Salus Populi Suprema Lex Esto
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Case Style: Carl L. Masztal, et al. v. The City of Miami
Case Number: 3D06-1259
Court: Florida Court of Appeals, Third Appellate District on appeal from the Circuit Court of Miami-Dade County
Michael Garcia Petit, Patrick A. Scott, and Richard L. Williams; Adorno & Yoss, Jack R. Reiter, and Natalie J. Carlos; Rubinstein & Associates, and Jeffrey Rubinstein; Gilbride, Heller & Brown, Lewis N. Brown, and Dyanne E. Feinberg, for appellants.
Cole, Scott & Kissane, and Scott A. Cole and Thomas E. Scott, and Krista Fowler, for appellee.
Carl L. Masztal, et al., appeal a final order granting appellee City of Miami's motion to set aside or vacate a settlement and recover monies paid, and an adverse final judgment and amended final judgment. Because the settlement amount was patently unfair and compromised the claims of the underlying class, we must affirm all the orders under review.
The final order in this consolidated appeal vacated a $7 million settlement entered into in the underlying class action. The plaintiffs, Eva Nagymihaly, Jean Robert Prosper, Jocelyn Prosper, Kenneth Merker, Gordon Willitts, and Algie Didlaukis, alleged that the City did not have the authority to impose a special assessment to fund fire rescue services. They sought to declare the fire rescue assessment, Ordinance Number 11584, unconstitutional and a return of all funds the City collected. They also sought to declare section 170.201, Florida Statutes, unconstitutional, to the extent that it permitted municipalities to levy and collect special assessments to fund municipal services that included fire protection and emergency medical services.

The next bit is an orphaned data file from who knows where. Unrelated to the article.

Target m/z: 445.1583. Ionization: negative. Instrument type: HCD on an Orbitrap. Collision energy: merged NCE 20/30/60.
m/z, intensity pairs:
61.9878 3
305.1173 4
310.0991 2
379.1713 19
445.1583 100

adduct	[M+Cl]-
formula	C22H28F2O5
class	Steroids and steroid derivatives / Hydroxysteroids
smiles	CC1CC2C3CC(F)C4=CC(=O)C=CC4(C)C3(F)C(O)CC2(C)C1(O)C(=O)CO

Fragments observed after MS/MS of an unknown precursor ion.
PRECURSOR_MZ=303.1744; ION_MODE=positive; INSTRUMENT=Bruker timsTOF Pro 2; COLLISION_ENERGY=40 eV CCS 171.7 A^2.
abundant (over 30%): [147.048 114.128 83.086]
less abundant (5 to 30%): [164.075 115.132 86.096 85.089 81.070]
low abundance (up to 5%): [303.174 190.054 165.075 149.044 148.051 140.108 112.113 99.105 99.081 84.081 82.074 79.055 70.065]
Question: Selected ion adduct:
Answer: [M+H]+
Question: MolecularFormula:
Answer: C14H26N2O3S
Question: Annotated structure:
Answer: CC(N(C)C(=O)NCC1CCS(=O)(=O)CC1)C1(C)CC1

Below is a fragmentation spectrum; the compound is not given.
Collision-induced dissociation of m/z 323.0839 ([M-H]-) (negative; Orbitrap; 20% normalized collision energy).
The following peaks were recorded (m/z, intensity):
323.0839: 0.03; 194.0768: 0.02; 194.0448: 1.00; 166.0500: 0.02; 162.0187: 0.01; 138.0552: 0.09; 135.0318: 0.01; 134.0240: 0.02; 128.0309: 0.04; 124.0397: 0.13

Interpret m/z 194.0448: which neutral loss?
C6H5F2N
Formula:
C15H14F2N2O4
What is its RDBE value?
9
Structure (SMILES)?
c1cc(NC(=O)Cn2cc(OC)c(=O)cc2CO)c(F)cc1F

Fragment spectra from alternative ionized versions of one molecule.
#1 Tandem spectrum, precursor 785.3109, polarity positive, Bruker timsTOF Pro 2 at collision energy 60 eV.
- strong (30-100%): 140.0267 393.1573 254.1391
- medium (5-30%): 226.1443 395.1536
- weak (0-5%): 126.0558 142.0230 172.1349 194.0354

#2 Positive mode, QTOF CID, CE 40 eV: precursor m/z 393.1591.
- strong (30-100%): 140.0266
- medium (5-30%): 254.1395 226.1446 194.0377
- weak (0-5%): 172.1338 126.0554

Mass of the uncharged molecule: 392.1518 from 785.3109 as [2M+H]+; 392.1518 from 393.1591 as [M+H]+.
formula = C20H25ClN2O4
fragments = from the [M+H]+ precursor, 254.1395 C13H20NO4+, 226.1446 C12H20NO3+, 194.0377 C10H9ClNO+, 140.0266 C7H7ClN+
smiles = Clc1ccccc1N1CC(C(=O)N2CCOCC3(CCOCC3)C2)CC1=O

The plaintiffs and Adorno & Yoss appealed the final order under rule 9.130(a)(3)(c)(ii), Florida Rules of Appellate Procedure, as a final order because the trial court disgorged Adorno & Yoss' fee. Plaintiffs Merker and the Prospers also separately appeal the final order.
The City also filed a motion for the entry of judgment, seeking to impose joint and several liability on each of the plaintiffs and Adorno & Yoss for the sum of $3.5 million. The plaintiffs and Adorno & Yoss argued that, because a notice of appeal had been filed as to the final order, rule 9.130(f), Florida Rules of Appellate Procedure, precluded the trial court from entering a final judgment. The trial court subsequently entered final judgment against the plaintiffs for the entire amount of the settlement proceeds apportioned to them. The trial court also declined to find joint and several liability. The City, plaintiffs, and the Intervenors all appeal the final judgment.
The City also filed a motion for clarification or amendment of the final judgment, seeking to recover prejudgment interest. The trial court entered an Amended Final Judgment, reserving jurisdiction to determine prejudgment interest, costs and attorneys' fees. The plaintiffs filed notices of appeal of the Amended Final Judgment as well. All appeals of the final order, final judgment, and amended final judgment were consolidated.